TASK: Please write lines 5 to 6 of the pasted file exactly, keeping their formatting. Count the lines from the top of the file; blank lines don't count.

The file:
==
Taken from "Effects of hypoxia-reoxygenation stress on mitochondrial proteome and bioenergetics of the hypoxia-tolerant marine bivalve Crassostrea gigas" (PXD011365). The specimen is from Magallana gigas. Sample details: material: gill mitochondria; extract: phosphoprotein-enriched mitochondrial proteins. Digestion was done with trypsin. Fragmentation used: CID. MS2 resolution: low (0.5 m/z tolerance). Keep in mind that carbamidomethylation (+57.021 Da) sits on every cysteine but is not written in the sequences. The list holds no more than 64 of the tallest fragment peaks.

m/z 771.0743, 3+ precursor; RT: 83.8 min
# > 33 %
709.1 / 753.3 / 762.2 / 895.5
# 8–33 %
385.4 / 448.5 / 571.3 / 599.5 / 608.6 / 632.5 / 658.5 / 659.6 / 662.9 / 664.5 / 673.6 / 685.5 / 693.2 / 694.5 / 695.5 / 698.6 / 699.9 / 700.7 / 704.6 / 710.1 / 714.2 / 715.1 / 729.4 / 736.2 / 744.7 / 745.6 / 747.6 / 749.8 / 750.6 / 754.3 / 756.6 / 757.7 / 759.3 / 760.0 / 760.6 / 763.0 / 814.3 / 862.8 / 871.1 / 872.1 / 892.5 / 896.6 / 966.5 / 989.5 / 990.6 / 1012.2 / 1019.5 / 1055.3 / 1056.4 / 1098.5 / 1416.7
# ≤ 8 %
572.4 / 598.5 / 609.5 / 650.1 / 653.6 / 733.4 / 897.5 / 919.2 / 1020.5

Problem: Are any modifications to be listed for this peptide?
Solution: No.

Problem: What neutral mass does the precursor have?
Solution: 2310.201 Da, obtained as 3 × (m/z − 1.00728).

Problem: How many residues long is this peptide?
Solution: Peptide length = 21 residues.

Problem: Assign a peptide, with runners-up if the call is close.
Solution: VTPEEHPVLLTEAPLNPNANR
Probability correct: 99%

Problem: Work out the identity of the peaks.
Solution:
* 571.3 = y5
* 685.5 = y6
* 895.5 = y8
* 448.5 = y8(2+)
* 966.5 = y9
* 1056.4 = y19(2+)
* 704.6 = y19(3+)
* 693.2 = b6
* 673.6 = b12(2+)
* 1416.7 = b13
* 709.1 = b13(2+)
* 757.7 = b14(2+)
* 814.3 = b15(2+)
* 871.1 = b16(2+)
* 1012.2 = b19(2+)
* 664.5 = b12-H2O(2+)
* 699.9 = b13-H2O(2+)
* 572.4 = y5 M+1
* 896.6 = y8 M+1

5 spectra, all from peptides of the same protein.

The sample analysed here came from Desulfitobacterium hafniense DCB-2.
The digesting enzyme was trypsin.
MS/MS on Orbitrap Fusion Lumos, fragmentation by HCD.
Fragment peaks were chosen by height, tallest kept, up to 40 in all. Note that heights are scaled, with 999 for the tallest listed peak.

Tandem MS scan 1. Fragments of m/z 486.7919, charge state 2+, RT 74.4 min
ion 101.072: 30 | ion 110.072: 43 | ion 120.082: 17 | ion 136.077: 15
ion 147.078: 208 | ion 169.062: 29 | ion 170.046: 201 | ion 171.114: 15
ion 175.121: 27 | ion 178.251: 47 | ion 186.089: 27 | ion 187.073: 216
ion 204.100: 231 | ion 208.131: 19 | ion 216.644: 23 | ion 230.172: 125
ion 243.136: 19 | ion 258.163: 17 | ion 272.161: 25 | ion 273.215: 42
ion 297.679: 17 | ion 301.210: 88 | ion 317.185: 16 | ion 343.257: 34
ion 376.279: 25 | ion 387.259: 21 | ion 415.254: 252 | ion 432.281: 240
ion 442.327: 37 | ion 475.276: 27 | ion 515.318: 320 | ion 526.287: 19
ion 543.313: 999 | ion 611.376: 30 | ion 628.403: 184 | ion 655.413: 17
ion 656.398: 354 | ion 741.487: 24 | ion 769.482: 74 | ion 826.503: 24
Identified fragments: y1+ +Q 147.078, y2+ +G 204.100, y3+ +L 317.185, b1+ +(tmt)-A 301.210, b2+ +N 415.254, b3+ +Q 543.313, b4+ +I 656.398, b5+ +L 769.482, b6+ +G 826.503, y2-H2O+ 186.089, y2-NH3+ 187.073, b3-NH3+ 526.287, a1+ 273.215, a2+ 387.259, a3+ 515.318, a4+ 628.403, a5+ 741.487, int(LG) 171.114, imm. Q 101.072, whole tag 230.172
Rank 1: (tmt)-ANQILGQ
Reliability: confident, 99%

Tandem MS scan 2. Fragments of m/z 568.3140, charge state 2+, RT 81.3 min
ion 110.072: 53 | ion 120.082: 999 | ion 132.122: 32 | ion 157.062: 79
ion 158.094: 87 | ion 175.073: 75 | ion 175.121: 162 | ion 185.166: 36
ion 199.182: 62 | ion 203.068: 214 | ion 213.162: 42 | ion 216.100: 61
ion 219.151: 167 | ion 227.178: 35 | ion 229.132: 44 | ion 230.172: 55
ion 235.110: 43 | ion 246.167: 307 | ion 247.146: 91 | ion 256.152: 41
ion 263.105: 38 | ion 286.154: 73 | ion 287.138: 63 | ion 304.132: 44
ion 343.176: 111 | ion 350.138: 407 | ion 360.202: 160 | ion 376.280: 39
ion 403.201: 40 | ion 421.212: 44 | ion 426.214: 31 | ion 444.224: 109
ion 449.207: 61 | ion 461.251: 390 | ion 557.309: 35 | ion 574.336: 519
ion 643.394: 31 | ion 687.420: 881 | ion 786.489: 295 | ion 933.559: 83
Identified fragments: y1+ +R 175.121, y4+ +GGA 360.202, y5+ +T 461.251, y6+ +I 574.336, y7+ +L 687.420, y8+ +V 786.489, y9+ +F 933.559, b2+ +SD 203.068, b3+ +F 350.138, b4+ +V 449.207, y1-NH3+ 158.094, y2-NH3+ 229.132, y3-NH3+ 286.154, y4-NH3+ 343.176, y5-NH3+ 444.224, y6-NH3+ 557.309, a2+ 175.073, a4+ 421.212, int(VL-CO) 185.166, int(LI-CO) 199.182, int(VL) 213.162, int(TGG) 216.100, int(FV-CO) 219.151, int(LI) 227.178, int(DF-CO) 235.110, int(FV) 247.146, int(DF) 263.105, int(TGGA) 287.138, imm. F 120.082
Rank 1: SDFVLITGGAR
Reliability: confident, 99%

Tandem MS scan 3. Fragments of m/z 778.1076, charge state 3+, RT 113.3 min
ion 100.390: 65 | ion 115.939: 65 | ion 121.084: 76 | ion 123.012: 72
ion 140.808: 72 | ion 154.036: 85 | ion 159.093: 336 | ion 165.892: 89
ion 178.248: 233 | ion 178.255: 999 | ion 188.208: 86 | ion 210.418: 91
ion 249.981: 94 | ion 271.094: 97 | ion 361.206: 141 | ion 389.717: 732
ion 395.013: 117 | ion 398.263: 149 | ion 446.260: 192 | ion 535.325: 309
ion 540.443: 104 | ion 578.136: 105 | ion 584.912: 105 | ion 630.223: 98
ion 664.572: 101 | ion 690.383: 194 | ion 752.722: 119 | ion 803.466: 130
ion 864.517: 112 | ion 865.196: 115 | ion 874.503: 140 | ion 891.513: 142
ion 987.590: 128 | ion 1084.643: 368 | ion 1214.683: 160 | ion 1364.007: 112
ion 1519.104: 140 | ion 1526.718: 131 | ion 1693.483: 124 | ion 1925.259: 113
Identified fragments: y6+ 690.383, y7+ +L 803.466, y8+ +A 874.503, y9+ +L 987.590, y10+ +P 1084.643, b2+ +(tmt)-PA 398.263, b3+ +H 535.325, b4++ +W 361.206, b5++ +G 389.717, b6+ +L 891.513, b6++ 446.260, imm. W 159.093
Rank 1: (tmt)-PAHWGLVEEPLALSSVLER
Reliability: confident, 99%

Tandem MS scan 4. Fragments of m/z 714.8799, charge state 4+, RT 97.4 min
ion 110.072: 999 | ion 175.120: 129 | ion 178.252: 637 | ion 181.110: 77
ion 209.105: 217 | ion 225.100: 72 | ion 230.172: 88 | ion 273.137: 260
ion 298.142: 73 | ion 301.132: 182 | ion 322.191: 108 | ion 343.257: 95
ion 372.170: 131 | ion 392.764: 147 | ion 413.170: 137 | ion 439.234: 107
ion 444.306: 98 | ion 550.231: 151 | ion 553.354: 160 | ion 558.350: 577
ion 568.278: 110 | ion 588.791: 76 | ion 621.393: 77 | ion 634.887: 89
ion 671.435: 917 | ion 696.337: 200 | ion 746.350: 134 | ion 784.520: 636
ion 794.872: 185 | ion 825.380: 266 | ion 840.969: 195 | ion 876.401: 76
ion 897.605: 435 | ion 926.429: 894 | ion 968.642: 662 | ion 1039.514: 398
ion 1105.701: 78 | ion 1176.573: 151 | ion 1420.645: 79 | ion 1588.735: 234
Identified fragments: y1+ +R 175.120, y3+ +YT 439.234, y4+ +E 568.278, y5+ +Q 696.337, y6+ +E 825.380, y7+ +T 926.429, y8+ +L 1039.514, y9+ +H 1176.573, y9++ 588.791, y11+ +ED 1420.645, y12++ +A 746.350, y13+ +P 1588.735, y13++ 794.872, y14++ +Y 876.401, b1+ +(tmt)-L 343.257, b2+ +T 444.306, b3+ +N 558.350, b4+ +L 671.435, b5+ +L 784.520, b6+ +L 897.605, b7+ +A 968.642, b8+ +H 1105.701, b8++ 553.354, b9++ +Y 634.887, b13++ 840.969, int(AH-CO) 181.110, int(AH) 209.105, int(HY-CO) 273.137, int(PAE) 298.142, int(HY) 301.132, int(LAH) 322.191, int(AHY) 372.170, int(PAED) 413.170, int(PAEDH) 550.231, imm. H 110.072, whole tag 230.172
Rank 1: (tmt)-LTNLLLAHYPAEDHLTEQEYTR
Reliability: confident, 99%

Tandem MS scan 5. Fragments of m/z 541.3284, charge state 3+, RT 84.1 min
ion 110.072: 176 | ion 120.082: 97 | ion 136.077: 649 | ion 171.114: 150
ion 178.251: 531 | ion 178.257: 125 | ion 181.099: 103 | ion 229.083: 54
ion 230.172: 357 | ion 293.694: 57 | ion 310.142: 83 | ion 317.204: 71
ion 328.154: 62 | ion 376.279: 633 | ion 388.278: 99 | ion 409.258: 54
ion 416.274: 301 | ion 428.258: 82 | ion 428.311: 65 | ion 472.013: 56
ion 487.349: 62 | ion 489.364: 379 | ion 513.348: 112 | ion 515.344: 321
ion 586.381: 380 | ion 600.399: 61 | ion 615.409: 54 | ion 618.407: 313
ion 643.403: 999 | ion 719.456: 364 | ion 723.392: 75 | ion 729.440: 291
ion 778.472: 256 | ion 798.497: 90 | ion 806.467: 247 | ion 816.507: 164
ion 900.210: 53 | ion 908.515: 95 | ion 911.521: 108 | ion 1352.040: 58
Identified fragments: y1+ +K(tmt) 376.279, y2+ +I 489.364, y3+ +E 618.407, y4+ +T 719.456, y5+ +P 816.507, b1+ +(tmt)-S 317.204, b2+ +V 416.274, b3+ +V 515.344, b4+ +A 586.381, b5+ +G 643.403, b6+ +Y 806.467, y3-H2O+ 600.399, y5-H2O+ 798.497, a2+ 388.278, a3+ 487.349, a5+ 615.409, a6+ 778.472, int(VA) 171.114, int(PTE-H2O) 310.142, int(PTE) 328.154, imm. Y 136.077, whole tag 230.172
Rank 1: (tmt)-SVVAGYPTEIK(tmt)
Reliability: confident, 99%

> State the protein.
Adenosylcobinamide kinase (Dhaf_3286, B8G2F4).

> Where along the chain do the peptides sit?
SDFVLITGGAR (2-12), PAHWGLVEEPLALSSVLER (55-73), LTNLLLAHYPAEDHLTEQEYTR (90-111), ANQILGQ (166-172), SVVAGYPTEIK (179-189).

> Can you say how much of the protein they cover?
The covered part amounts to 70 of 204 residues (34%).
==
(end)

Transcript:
# 8–33 %
385.4 / 448.5 / 571.3 / 599.5 / 608.6 / 632.5 / 658.5 / 659.6 / 662.9 / 664.5 / 673.6 / 685.5 / 693.2 / 694.5 / 695.5 / 698.6 / 699.9 / 700.7 / 704.6 / 710.1 / 714.2 / 715.1 / 729.4 / 736.2 / 744.7 / 745.6 / 747.6 / 749.8 / 750.6 / 754.3 / 756.6 / 757.7 / 759.3 / 760.0 / 760.6 / 763.0 / 814.3 / 862.8 / 871.1 / 872.1 / 892.5 / 896.6 / 966.5 / 989.5 / 990.6 / 1012.2 / 1019.5 / 1055.3 / 1056.4 / 1098.5 / 1416.7